Election answers; democracy questions

Chief Election Commissioner of the Central Tibetan Administration, Sonam Choephel Shosur, at his office in Dharamshala, India, on 1 July 2015.

Chief Election Commissioner of the Central Tibetan Administration, Sonam Choephel Shosur, at his office in Dharamshala, India, on 1 July 2015. File photo/Tibet Sun/Lobsang Wangyal

By Lobsang Wangyal

Tibet Sun Onlinenews, 29 July 2015

The terms of incumbent Sikyong Lobsang Sangay and the 15th Parliament members are coming to a close in early 2016. The Exile Tibetan Election Commission announced 18 October 2015 as the date for the preliminary round of voting, and 20 March 2016 for the final round of voting.

The campaigning has just begun, and the exile community is rife with discussions and debates on how to get the “best candidates” to the seat of Sikyong (Tibetan prime minister) or as members in the House of Parliament. The process of elections has always raised questions about Tibetan democracy. Of the two most fundamental and driving principles of democracy – freedom and equality – the second aspect of getting equal treatment for all citizens seems to be far removed in the Tibetan democracy. Likewise, once our representatives are elected to the House, they do not seem to have any obligations or be accountable to their electorate. Nobody votes for them on any issues, and the representatives hardly ever bother to consult their constituents about their stands on various issues.

Tibet Sun requested an interview with the Chief Election Commissioner of the Central Tibetan Administration, Sonam Choephel Shosur, for some answers.

Why are there two rounds of elections? Why not declare as winners the highest in Sikyong’s election and the top ten chosen for members of the Parliament from the first round?
The first round of election, the preliminary election, is for the individual’s nomination of their candidates for Sikyong and members of Parliament. Without nominations of candidates, it is not possible to elect or choose either Sikyong or MP [member of parliament].

Why is it important to have representatives for the five religious groups? How did this arrangement come about?
As you know our system of administration was based on democratic system of administration. As per the rules and regulations stipulated by the Electoral Statutory, four schools of Tibetan Buddhism and the traditional Bon faith have been given the right to elect their representatives for the Tibetan Parliament.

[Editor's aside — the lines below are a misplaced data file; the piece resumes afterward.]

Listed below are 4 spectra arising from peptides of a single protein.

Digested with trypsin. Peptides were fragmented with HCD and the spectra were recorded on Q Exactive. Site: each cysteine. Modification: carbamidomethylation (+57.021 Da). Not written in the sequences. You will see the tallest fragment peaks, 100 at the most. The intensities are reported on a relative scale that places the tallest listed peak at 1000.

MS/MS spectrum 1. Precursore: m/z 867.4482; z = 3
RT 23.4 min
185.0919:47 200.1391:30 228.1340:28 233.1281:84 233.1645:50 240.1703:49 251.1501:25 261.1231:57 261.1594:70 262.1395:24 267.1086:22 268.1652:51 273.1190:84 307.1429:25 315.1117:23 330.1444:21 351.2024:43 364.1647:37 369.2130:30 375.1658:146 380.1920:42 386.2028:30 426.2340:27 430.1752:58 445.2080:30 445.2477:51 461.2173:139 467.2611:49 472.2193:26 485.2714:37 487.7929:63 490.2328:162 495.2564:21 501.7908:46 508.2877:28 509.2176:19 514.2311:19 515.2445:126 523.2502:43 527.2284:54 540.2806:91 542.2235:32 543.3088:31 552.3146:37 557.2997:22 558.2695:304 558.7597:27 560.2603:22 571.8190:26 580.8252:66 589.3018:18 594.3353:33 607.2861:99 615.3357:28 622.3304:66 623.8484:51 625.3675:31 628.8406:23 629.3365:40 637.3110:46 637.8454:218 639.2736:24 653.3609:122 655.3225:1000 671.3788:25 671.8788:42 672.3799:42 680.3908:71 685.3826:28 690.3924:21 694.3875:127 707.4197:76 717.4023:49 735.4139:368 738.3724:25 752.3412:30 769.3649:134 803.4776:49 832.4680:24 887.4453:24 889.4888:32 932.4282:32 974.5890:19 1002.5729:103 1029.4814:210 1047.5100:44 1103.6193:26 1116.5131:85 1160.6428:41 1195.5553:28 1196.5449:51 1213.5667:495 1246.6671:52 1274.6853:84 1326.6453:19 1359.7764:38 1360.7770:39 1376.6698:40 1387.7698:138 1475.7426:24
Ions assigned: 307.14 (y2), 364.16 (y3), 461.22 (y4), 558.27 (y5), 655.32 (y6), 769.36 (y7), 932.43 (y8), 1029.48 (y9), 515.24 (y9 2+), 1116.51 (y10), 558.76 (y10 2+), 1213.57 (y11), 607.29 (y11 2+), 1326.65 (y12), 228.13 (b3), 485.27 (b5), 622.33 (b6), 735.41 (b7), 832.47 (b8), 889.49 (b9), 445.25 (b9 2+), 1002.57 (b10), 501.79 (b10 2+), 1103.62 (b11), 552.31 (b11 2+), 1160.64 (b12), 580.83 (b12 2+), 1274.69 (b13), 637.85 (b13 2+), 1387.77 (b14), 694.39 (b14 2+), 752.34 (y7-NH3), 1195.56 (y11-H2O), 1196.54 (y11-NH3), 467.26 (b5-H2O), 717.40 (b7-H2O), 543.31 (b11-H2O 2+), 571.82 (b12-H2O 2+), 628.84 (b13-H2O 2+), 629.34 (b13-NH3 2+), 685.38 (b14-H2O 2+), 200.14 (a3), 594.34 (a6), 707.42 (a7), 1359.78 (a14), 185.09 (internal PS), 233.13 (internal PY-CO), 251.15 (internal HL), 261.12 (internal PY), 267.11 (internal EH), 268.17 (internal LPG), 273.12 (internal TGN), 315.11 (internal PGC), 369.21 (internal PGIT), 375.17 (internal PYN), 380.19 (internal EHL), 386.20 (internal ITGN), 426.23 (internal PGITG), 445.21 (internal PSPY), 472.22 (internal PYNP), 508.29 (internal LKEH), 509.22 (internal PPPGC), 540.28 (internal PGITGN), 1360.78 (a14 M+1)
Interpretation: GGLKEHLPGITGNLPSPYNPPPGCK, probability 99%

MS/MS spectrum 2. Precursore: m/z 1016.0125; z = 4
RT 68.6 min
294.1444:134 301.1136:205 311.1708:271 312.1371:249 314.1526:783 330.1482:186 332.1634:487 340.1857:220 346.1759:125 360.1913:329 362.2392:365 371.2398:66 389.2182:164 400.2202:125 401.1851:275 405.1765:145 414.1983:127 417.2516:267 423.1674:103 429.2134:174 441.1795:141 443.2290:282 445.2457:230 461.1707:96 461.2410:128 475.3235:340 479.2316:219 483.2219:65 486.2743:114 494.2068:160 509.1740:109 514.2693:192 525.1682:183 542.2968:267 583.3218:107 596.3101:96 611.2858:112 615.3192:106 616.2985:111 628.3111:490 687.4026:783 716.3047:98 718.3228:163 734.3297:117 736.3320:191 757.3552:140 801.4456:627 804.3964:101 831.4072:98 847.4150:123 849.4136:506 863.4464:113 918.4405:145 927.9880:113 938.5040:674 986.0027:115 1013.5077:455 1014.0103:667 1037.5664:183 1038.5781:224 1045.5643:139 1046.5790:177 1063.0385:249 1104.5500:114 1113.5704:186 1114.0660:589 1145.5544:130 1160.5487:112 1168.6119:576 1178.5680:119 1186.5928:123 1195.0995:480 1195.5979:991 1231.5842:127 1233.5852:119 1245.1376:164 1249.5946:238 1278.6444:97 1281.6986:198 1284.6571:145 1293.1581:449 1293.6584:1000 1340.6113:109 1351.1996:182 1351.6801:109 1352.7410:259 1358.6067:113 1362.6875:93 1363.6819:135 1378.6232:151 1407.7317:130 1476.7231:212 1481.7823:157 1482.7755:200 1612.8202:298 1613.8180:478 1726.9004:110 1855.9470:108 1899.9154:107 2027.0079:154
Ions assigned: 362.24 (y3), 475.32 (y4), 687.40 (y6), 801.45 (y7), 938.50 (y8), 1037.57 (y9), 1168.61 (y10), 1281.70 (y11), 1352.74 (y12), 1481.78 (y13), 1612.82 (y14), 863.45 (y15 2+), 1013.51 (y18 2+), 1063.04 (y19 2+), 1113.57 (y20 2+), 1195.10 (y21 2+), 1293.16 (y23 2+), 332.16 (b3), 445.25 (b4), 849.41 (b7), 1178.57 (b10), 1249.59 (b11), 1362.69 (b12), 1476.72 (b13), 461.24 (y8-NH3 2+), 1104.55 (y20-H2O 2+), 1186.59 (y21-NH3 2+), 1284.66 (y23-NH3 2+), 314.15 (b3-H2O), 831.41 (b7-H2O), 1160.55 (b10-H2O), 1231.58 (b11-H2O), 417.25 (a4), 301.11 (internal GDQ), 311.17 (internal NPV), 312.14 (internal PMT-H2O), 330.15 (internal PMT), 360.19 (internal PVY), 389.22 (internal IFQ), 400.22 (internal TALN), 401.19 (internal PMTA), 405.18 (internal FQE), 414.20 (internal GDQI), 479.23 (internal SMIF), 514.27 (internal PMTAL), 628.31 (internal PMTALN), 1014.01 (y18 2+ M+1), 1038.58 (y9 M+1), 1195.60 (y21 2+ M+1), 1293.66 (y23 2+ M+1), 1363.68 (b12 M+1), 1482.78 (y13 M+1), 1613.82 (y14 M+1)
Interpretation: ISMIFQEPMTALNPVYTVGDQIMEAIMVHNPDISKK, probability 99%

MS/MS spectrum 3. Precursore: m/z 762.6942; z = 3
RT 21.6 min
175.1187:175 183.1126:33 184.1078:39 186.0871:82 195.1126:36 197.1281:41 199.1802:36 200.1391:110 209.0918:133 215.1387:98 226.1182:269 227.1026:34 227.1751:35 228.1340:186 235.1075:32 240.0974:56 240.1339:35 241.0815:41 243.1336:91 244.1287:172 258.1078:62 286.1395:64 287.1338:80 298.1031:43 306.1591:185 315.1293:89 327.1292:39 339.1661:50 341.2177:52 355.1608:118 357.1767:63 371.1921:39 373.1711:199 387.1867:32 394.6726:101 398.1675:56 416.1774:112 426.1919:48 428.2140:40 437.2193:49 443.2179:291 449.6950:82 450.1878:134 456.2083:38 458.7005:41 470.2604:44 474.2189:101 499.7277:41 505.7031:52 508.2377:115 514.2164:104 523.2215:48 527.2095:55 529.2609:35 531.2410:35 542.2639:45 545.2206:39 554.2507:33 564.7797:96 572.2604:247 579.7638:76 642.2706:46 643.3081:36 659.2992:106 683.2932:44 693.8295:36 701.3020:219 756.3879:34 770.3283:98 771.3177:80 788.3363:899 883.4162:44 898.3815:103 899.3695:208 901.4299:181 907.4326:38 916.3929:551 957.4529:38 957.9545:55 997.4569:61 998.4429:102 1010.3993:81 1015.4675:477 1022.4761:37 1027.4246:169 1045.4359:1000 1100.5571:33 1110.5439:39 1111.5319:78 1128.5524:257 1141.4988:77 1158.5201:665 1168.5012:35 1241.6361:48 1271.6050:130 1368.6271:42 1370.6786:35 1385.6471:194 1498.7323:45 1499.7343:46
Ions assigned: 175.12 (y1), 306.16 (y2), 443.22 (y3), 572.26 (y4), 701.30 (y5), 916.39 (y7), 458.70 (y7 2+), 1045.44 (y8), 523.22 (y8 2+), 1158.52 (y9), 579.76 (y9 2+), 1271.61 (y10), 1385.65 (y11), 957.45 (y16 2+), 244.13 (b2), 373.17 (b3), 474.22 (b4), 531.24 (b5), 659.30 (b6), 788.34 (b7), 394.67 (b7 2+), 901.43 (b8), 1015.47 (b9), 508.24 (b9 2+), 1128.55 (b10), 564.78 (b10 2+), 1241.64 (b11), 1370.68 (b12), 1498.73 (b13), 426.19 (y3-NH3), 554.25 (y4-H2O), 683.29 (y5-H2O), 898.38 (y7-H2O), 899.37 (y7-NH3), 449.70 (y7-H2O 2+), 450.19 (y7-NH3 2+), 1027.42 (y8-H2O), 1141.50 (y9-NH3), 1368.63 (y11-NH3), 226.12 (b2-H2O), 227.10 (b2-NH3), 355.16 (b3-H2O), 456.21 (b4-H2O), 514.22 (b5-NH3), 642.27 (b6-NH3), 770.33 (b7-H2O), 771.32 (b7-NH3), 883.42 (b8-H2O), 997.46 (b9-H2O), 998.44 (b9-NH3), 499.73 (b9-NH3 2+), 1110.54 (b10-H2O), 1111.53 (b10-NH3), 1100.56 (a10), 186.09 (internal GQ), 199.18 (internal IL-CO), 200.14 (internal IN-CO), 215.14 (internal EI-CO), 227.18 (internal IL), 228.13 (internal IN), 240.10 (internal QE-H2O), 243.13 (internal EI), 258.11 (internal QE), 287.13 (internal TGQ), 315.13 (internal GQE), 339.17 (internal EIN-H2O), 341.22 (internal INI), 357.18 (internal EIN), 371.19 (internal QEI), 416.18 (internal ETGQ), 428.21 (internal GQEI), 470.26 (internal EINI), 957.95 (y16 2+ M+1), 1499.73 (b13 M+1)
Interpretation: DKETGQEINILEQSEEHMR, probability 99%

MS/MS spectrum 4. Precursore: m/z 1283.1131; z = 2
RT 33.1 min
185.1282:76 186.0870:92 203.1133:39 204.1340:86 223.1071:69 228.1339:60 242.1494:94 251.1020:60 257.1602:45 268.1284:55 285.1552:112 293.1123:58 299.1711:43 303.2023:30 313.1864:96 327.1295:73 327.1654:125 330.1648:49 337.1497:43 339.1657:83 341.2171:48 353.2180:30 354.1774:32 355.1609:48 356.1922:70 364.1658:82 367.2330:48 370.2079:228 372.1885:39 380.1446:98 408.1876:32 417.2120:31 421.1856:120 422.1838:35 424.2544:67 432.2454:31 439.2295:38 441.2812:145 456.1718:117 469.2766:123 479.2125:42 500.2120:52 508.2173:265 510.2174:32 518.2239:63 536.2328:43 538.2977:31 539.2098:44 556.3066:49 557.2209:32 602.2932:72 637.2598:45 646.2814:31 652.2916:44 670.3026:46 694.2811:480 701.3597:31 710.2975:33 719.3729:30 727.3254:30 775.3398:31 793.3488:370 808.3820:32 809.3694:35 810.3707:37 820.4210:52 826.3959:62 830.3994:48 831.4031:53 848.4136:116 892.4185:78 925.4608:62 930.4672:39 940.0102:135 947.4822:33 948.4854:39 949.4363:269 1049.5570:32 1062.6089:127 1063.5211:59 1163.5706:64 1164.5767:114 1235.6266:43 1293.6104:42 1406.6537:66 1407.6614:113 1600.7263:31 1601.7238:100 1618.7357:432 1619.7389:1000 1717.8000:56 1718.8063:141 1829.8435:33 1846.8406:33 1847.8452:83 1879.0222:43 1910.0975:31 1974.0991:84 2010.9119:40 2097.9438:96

If this is important, there are groups like Jonang who are asking for their seats in the Parliament. Why is that not being considered? Why are the Tibetan Muslims not represented in the same way?
This will depend on whether amendments are made to the election rules and regulations.

An increasing number of people are raising the issue that monks and nuns have two votes each, while laypeople have one each. They feel that this is against the principle of “one man one vote” in a democratic system. What are your thoughts on this?
We do understand that there should be a one man one vote system, but according to our democratic system of administration, monks and nuns have an additional vote to elect the representatives of the religious schools for the Parliament.

It used to take more than a month to declare the results after the elections, and they were declared only in Dharamshala. Now the rules have changed. Results will be declared at the respective places where people cast their votes. What arrangements have you made to let everybody know the results from one central place, such as tibet.net, to give a breakdown of the voting?
If amendments were made on the election rules and regulation to declare the election result from one central place, than it will happen.

Why is it necessary to register to vote? Shouldn’t it be enough for a Tibetan to produce their up-to-date green book to vote? The number of Tibetans living in Tibetan settlements or even in other areas is well documented. This number of voting papers could be printed with a small margin added to make sure there wouldn’t be a shortage.
As per our election rules a bona-fide Tibetan male, female, monk, or nun, who is 18 years old is eligible to exercise his/her franchise. So it is very important to register their name in the voter list. For the upcoming elections, the registration period has been extended up to 15 August.

The members elected to the Parliament have never explicitly stated their stand such as Middle-way (Umaylam), Independence (Rangzen) or any other approach. In recent times, some members have expressed reservations about their support for Middle-way, and one member even withdrew his support for the Middle-way policy, causing political drama within the exile Tibetan community. Don’t you think that the candidates should make their stand clear so that people can make an informed decision? Couldn’t the election commission publish the candidate’s stand in their profiles?
In our election rules every candidate, whether for Sikyong or Member of Parliament, have the right to express their own stand to the public and also they can publish their stand on their profiles.

What was the workshop about that the Election Commission conducted a week ago?
We organised a Tibetan Election rules and regulations workshop to train the regional election officers to conduct the upcoming Tibetan General Elections. It was held from 18 to 21 July at the Tibetan Reception Centre in Dharamshala. Over 80 regional election officers from India, Nepal and Bhutan participated in this four-day workshop. They are the ones who are responsible and execute the elections at their respective places. Elections for all the elected bodies: the Local Assembly members and their chair and vice-chair persons, the Settlement Officer, and the members of the Regional Tibetan Freedom Movement are all held under their supervision.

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